WEST PALM BEACH — The American alligator, the unofficial symbol of Florida, can elicit reactions from fascination to revulsion among a population of humans that continue to encroach onto its habitat.
On Wednesday, officials from the Florida Fish and Wildlife Conservation Commission came to West Palm Beach asking to hear more. They are on a 14-stop tour of the state designed to get feedback from the public on what to do about the reptiles.
The comments will be considered when making a recommendation to the commission's board in June on whether to make the first major changes to the alligator management program in its 20-year history.
The changes first proposed in December included downgrading alligators from a "species of special concern" to "game;" allowing homeowners to deal with alligators themselves, possibly paying a private trapper to remove an alligator instead of calling the state's nuisance alligator hot line; and establishing a statewide hunting season.
"One thing we're clearly hearing is the education component," program coordinator Harry Dutton said. "There needs to be more public awareness and education."
None of the ideas proposed earlier has been thrown out based on what he's heard during public meetings, he added.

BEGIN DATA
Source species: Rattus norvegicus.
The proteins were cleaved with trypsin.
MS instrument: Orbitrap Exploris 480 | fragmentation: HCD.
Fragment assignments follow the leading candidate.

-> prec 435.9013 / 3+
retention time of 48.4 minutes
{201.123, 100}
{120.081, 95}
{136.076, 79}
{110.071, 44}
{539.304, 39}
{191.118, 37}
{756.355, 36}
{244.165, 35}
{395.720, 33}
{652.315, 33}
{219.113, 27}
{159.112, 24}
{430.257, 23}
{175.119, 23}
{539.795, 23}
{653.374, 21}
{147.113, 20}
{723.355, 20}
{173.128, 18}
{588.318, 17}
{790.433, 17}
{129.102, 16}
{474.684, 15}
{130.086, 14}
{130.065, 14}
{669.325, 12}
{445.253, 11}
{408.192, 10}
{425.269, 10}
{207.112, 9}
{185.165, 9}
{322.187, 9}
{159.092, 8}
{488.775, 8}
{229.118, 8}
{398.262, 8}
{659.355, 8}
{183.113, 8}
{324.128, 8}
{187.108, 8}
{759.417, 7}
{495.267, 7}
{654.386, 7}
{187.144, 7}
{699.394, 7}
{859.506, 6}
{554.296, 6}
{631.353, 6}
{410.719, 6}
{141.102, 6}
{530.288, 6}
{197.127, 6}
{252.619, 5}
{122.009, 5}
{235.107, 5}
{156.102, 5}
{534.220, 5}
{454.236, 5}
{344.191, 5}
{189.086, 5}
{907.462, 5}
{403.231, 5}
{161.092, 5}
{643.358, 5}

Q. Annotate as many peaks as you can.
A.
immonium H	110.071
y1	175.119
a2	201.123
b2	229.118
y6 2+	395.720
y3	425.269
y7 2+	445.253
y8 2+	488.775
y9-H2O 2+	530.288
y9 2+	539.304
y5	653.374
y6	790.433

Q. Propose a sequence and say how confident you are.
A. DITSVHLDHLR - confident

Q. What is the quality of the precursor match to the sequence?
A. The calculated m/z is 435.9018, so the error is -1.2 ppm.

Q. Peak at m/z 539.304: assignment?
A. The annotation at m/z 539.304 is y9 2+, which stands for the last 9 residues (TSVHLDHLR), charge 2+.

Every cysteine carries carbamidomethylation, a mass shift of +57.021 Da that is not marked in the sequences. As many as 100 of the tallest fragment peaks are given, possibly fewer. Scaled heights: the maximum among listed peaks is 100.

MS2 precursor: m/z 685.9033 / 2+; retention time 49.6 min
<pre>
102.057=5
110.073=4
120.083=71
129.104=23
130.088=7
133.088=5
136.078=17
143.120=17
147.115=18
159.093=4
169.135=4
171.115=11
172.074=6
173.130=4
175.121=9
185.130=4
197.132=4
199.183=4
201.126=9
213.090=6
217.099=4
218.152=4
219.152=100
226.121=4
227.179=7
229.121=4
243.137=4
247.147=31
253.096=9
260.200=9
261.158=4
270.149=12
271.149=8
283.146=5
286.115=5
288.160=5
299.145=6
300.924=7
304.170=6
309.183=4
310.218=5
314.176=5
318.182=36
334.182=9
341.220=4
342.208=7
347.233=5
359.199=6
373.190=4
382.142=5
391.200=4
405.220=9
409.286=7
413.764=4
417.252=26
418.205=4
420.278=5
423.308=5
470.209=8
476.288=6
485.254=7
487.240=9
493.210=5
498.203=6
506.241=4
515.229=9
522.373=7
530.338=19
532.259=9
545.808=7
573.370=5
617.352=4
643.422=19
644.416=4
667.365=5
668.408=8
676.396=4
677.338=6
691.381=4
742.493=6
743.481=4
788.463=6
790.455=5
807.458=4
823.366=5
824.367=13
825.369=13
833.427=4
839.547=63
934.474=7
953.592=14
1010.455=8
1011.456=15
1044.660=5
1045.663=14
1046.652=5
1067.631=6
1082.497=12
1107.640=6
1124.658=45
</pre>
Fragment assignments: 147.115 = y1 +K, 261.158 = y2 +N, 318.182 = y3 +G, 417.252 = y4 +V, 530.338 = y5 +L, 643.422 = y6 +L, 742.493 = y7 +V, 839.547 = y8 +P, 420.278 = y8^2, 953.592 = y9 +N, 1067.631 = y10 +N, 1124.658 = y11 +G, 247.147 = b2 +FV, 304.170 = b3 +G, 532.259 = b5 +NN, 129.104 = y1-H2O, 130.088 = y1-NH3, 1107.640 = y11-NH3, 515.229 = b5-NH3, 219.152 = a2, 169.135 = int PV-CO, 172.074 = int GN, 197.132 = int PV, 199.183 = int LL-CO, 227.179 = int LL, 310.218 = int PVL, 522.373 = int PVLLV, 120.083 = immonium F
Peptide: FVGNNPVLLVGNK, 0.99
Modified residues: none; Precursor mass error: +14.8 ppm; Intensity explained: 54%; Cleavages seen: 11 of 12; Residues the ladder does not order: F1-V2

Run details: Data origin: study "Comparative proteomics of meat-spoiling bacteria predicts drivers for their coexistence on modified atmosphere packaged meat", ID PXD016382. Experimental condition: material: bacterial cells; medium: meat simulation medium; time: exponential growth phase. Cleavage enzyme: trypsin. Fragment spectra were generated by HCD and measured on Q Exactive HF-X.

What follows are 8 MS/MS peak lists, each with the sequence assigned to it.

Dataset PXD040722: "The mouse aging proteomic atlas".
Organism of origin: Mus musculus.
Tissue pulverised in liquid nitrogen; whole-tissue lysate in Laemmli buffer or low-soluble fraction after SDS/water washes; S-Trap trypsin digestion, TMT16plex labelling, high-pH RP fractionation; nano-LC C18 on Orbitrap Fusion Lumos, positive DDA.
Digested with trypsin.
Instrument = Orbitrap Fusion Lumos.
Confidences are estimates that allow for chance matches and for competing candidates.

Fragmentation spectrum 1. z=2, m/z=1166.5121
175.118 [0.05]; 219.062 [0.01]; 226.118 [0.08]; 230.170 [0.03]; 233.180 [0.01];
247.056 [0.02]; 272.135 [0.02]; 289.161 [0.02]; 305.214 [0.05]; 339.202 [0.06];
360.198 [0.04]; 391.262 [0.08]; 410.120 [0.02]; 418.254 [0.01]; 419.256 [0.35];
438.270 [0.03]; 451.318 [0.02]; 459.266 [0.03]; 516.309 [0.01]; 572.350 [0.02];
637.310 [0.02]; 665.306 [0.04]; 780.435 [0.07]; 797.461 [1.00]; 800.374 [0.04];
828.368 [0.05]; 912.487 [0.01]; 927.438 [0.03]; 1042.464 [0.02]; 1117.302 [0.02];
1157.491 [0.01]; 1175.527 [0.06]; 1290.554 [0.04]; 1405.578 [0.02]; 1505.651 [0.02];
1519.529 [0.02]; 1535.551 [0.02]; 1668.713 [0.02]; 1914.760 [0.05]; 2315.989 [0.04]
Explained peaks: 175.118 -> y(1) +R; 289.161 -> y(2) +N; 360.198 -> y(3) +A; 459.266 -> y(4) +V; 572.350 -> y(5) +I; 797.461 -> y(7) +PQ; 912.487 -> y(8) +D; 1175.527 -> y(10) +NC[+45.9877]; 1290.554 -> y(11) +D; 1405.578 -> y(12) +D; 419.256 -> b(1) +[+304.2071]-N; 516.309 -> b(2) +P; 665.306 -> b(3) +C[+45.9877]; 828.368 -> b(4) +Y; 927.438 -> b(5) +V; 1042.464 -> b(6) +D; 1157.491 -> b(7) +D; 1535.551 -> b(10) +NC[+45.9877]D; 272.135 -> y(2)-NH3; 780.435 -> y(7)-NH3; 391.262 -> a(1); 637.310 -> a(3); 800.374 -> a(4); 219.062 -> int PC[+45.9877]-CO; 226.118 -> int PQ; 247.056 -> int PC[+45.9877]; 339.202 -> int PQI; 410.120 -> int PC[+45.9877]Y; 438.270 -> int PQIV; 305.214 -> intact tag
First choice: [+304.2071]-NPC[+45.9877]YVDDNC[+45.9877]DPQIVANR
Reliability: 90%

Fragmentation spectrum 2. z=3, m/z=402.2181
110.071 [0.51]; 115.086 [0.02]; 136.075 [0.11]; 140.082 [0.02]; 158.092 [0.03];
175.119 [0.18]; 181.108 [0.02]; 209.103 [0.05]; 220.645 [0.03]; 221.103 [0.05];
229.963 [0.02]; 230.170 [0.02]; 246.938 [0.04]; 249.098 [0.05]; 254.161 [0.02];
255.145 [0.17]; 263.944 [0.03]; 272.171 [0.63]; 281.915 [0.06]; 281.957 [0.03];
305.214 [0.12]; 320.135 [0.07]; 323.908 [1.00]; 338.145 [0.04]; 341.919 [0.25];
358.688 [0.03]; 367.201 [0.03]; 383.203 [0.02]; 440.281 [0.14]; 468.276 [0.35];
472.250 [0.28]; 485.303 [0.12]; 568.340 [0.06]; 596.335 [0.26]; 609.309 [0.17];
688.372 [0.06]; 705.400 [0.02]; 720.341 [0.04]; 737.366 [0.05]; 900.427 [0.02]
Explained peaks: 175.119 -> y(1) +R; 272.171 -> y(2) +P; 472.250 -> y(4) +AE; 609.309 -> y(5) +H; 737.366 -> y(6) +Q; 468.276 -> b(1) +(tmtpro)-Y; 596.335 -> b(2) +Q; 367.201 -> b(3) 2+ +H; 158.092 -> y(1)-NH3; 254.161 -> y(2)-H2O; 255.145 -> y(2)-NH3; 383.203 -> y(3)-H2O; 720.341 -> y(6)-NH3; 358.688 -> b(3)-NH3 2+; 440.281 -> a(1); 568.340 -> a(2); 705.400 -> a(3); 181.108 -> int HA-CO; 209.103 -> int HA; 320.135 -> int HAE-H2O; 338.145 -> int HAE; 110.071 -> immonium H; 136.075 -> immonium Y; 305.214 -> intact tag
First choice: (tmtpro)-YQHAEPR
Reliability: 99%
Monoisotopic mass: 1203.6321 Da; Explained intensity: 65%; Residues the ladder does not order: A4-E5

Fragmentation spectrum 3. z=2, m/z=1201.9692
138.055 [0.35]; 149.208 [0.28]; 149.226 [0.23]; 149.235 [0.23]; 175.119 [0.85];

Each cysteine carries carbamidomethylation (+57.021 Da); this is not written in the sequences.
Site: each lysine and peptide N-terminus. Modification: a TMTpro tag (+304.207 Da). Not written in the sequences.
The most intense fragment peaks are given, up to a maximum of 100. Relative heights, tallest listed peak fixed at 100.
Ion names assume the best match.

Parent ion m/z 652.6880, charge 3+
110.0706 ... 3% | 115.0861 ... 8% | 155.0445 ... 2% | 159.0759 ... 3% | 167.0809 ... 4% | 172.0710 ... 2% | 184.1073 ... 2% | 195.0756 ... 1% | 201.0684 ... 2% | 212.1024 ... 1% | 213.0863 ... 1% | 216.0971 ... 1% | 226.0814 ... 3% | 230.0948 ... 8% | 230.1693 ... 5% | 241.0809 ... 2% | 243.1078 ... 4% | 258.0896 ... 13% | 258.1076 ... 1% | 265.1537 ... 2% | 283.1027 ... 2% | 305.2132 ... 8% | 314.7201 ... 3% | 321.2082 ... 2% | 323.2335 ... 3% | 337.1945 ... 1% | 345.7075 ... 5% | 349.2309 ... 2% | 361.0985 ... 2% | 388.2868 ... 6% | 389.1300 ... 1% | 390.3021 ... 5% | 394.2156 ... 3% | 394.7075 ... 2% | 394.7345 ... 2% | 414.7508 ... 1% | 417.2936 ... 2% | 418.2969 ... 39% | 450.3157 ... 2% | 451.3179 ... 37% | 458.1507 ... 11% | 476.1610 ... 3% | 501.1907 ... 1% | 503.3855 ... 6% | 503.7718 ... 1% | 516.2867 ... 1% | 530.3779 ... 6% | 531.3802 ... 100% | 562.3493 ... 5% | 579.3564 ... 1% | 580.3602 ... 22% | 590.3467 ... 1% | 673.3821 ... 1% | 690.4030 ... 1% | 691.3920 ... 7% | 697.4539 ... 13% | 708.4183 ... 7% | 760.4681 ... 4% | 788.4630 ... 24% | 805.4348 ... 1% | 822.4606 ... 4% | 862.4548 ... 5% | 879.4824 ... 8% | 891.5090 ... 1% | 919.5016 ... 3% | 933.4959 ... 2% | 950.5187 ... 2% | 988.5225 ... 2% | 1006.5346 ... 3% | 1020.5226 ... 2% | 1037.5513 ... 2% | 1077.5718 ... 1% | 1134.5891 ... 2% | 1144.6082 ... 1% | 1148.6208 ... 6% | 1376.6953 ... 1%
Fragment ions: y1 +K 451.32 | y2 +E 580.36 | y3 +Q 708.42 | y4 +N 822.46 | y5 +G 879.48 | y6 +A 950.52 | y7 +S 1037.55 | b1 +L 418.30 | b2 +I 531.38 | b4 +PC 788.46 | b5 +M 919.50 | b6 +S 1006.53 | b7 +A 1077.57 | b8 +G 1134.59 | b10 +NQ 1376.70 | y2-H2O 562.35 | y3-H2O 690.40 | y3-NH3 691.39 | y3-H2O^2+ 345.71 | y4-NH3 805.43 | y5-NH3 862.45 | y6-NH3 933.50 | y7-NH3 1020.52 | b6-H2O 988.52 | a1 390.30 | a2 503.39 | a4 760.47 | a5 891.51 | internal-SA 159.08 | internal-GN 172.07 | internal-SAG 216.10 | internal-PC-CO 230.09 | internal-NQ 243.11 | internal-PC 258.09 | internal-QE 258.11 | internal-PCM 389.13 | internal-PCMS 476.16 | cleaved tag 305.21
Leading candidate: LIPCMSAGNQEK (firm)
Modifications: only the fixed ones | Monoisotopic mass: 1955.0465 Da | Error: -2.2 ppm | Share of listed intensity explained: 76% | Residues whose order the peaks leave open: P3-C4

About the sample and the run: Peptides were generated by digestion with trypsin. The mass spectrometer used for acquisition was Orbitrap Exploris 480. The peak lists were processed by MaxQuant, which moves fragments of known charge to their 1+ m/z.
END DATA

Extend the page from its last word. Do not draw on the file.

Once listed as an endangered species, alligators now number more than a million in Florida. They still fall under federal protection because they resemble the endangered American crocodile. As their population has grown, and in the wake of an unprecedented three fatal attacks last year, complaints have increased to an average of 18,000 annually.
"They're thriving," Dutton said. "The population is not exploding. It's considered stable based on our extensive data."
Gary Ingram traveled from Lake Placid, northwest of Lake Okeechobee, to attend. He suggested having trappers visit schools for educational talks, and starting a large-scale campaign, possibly handing out pamphlets with driver licenses at the Florida Department of Motor Vehicles.
"The ignorance of the public is amazing," Ingram said. "If someone is buying property on a canal or a lake, they'll call and say, 'hey, there's an alligator.''"
Most of the 15 people in attendance were hunters, though Wednesday's meeting was geared toward the public. Another meeting scheduled for today is aimed at getting feedback from guides and hunters.
One woman said she opposed public hunting. Tightly controlled alligator hunting in designated areas has been allowed in Florida since 1988.
"Reduce public hunting, no way," said Doug Sharp, president of the Florida Sportsmen's Conservation Association. "You'd have alligators crawling the streets of West Palm Beach."
Despite the low turnout, Dutton said the information gathered is useful. He suspects the commission's board will ask his staff to tour the state again after the meeting in June to make sure everyone understands what, if anything, the commission intends to do.
But it could be as long as a year before anything changes. "There's going to be ample opportunity to keep involved in the process," he said. "We want to get it right, and we value your input."